My Renaissance Story: Dustin Horras, Colorado

Simple, Yet Profound

For more than 26 years as an educator and principal, Dustin Horras has lived by a simple yet profound mantra that continues to drive him every day.

“Be a good person,” Horras said. “In an education system filled with hundreds of colleagues and thousands of students, that means that you sort of learn to feel your way through and lead by caring.”

Horras served as an elementary school teacher for nearly a decade until he took a position as principal for Horizon Middle School in Colorado Springs, Colorado. At that time the school had a floundering school culture and student achievement that was consistently missing the mark.

Rather than attempting to fix the problem through an inspirational speech or a focus on areas of failure, the first thing Horras did was take each educator aside for one-on-one meetings. This was to gauge where teacher morale was and how it was affecting students, as well as how staff dispositions and temperaments fit in with the Renaissance Education program he planned to implement.

“You can tell pretty quickly if there’s a fit or not,” Horras said.

 

Seen, Heard, Loved

Many high-performing schools emphasize relationships between students and teachers. Unfortunately, the emotional needs of teachers are often neglected as the school focuses on students and academics. This is what Horras saw happening at Horizon, and unhappy or disengaged teachers are not as effective as educators.

While the end goal was to improve student academic performance and behavior, Horras believed the best way to get there was through improving teacher morale and creating strong staff-student relationships.

After the one-on-one interviews with his staff, Horras took action by showing his teachers that he valued them as individuals and appreciated their distinct personalities within the classroom, regardless of how extroverted they were.

He began celebrating staff as much as students, and a tradition of delivering a birthday treat was born.

And he always tries to speak kindly but honestly with his staff, just like he encourages his teachers to speak to students. He has found that transparency goes a long way in creating a trusting, positive working relationship.

JostensRenaissance.com offers dozens of ideas for celebrating staff and faculty and building educator morale. Each one focuses on ways to ensure that every single adult feels seen, heard, and loved.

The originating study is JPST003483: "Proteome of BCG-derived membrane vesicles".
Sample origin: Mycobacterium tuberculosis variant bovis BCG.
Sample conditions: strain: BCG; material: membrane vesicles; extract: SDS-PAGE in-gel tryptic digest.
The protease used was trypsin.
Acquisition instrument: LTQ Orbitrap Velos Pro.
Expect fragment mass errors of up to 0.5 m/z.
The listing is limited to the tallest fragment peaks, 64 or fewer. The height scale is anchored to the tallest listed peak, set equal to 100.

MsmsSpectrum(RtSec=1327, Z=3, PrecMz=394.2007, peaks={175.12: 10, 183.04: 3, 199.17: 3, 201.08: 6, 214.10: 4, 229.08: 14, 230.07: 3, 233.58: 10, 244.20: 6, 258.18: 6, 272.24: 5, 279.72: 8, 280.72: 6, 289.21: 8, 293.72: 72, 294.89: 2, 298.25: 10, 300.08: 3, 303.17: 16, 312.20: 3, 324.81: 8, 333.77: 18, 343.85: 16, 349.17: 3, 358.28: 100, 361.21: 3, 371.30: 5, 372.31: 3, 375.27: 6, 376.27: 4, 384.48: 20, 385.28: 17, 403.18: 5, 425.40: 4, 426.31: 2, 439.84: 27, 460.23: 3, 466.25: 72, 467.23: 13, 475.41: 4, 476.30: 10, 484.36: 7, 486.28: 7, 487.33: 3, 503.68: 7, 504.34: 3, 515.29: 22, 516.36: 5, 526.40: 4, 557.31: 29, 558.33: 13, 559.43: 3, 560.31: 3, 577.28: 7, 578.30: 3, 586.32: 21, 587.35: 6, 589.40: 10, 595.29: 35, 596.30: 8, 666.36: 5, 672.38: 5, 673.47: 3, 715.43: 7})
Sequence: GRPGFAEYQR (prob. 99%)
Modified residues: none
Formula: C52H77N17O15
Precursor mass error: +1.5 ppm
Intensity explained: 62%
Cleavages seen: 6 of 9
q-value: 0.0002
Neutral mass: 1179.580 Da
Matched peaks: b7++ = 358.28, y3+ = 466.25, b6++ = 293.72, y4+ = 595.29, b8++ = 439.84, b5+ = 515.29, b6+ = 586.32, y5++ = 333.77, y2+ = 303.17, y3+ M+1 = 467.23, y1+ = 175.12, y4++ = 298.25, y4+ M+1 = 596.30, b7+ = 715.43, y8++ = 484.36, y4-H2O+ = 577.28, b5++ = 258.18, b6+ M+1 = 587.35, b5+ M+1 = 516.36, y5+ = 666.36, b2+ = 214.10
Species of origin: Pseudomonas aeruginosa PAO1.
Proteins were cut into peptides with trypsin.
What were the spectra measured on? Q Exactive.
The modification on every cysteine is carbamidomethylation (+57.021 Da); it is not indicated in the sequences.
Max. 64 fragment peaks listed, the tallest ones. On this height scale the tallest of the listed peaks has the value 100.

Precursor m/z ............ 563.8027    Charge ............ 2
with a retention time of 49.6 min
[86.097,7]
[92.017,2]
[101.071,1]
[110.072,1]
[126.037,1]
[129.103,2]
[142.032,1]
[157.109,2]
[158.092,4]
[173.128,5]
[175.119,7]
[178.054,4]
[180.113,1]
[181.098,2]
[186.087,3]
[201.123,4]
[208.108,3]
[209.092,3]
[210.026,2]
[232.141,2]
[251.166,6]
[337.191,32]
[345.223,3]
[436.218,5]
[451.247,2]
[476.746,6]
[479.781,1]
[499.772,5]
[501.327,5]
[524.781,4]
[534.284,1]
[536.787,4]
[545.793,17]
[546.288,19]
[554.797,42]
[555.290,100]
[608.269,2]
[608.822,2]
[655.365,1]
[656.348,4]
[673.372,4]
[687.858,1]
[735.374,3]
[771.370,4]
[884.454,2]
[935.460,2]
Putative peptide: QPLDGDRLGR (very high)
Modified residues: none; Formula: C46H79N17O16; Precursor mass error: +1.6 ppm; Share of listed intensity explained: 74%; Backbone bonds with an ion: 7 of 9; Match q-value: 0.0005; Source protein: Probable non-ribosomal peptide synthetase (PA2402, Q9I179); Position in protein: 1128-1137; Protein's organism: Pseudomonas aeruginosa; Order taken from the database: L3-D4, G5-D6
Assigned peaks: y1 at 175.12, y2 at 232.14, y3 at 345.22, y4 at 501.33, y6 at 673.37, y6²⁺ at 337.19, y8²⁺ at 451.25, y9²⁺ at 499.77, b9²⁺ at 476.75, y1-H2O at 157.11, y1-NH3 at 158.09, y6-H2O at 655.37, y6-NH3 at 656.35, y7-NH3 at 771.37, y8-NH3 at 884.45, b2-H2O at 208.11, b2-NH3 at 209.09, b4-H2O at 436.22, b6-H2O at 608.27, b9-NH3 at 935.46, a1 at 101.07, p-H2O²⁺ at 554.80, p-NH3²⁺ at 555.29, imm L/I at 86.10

The Numbers Speak for Themselves

While Horras began with a focus on teacher morale, the result can be seen in student behavior and academic achievement. As you can see below, the numbers speak for themselves.

  • Combined Academic and Behavior Data
    • 2015 school year: 130 students per quarter achieved Renaissance*
    • 2017–2022 school years: an average of 410 students per quarter achieve Renaissance*

*At Horizon Middle School, Renaissance is achieved by earning at least a 3.0 GPA and zero discipline referrals

  • Discipline Data
    • 2015 school year: 480 discipline referrals
    • 2019 school year: 288 referrals (this is the last year we have a full year of data)
    • 2020 school year: 214 referrals (3 quarters of data due to COVID and not being in school 4th quarter)
  • Academic Data – (2019 was our last year of state testing data)

ELA

    • 2015: 34% of students proficient or advanced
    • 2019: 48% of students proficient or advanced

Math 

    • 2015: 23% of students proficient or advanced
    • 2019: 31% of students proficient or advanced

The most recent teacher survey conducted asked whether they felt proud to work for their school. There was a 100 percent response rate, 74 percent of which indicated they agreed or strongly agreed.

Each school can customize their Renaissance activities to fit their school’s needs. And while Renaissance is part action and part attitude, at its core it helps teachers love their job and students love coming to school.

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